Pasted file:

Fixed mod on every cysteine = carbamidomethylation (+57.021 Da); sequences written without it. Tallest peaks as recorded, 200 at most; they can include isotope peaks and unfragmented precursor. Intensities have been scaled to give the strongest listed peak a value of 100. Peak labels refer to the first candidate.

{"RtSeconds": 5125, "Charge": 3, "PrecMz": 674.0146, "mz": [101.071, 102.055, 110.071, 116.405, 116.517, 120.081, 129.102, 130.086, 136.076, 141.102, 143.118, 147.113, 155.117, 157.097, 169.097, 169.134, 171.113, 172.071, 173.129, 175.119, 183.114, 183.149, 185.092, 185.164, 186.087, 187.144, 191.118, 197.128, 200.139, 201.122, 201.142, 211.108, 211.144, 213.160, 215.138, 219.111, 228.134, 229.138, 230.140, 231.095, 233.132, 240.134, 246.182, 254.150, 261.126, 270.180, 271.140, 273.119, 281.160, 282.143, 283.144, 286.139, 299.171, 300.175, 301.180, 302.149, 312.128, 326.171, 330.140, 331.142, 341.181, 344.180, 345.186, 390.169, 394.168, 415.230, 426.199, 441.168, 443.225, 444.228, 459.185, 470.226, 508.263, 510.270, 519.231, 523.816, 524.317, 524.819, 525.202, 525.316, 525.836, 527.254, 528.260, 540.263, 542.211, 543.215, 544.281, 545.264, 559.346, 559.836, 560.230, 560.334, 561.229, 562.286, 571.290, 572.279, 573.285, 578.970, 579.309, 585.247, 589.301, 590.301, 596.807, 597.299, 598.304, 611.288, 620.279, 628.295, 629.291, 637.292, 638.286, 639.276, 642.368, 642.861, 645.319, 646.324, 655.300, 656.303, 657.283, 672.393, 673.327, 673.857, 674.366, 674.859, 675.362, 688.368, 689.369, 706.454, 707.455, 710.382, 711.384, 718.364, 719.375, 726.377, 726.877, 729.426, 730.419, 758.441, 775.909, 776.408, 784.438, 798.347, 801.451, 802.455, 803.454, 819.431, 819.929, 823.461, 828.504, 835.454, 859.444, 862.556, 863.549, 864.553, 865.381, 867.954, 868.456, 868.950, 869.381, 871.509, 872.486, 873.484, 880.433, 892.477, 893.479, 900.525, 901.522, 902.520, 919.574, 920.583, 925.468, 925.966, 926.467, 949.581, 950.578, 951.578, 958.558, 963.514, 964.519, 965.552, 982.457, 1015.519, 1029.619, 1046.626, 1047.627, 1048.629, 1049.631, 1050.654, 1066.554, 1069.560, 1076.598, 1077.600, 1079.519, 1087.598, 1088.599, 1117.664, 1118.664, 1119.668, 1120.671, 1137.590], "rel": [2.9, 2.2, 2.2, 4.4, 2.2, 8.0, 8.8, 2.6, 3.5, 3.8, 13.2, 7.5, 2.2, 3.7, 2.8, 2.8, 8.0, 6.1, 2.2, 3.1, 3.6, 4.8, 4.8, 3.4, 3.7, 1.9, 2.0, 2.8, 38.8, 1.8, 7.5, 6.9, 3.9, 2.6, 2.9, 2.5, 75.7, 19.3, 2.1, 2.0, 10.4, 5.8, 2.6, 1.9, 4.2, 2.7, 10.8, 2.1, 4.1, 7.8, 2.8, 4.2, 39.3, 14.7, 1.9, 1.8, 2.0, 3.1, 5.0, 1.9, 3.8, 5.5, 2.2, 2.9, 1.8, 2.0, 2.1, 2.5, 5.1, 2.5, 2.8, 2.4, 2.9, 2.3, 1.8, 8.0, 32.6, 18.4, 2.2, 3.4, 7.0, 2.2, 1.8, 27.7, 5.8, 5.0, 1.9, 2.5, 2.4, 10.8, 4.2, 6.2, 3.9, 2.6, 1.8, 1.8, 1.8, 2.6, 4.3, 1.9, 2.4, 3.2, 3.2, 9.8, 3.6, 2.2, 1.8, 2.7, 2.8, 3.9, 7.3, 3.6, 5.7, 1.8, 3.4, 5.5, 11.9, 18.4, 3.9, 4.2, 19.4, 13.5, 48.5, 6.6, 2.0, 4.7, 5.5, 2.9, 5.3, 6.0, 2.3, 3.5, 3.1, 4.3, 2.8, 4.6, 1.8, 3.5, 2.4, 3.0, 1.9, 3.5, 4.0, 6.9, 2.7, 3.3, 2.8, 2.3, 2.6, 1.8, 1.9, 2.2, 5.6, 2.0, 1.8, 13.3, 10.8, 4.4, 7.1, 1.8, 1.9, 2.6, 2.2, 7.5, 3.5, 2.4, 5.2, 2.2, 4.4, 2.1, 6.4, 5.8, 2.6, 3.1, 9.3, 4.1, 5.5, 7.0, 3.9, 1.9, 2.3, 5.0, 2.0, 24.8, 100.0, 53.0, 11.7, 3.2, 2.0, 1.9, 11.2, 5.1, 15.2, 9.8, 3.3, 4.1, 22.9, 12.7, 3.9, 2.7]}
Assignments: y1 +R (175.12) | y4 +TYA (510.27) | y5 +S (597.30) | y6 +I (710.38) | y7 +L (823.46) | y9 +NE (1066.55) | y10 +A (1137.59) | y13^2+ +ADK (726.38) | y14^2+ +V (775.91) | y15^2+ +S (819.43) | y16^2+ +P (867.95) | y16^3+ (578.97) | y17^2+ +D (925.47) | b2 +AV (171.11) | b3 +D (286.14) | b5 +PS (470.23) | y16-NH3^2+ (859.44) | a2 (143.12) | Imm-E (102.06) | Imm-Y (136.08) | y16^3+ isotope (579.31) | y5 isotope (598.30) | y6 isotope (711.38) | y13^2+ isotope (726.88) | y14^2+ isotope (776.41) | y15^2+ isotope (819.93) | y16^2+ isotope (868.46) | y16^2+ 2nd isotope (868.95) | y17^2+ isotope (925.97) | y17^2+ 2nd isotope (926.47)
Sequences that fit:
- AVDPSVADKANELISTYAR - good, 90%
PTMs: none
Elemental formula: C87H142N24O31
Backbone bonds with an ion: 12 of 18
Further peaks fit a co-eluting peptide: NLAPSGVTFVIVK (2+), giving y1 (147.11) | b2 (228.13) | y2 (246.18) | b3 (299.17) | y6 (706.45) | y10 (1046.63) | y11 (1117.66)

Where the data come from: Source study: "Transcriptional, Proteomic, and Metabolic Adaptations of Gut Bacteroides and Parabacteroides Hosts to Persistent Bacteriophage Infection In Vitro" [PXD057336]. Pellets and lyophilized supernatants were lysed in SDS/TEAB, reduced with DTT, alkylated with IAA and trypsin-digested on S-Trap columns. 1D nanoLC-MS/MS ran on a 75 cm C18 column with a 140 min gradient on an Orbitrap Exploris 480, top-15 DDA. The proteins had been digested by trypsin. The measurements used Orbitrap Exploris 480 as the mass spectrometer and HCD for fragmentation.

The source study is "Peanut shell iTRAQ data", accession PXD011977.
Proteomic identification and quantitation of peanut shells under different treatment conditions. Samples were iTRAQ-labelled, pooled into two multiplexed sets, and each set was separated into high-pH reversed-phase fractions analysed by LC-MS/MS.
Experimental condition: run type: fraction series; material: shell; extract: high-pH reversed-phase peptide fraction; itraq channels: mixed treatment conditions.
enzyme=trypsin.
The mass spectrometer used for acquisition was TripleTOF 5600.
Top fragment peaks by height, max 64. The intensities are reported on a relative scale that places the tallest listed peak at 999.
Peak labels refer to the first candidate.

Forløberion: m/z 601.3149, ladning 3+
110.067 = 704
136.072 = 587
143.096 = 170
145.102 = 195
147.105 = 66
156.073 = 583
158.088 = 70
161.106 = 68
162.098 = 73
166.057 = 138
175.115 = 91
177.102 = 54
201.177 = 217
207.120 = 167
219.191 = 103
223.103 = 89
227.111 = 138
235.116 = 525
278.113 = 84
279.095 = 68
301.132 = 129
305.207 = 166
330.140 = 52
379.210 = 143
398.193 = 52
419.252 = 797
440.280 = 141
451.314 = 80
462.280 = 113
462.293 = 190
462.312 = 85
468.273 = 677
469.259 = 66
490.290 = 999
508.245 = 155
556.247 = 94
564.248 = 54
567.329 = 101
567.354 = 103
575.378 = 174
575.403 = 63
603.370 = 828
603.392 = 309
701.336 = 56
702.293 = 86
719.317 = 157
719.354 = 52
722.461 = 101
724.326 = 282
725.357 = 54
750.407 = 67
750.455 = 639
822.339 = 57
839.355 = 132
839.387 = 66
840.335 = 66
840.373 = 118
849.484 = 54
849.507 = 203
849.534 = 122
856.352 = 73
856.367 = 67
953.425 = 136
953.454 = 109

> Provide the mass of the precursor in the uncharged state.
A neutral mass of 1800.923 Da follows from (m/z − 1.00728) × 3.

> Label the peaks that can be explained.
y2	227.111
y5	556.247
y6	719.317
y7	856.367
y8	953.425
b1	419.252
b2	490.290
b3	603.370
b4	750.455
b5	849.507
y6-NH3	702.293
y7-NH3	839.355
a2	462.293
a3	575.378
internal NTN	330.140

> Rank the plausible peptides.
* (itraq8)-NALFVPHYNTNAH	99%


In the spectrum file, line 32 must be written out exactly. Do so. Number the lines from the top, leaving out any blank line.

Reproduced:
207.120 = 167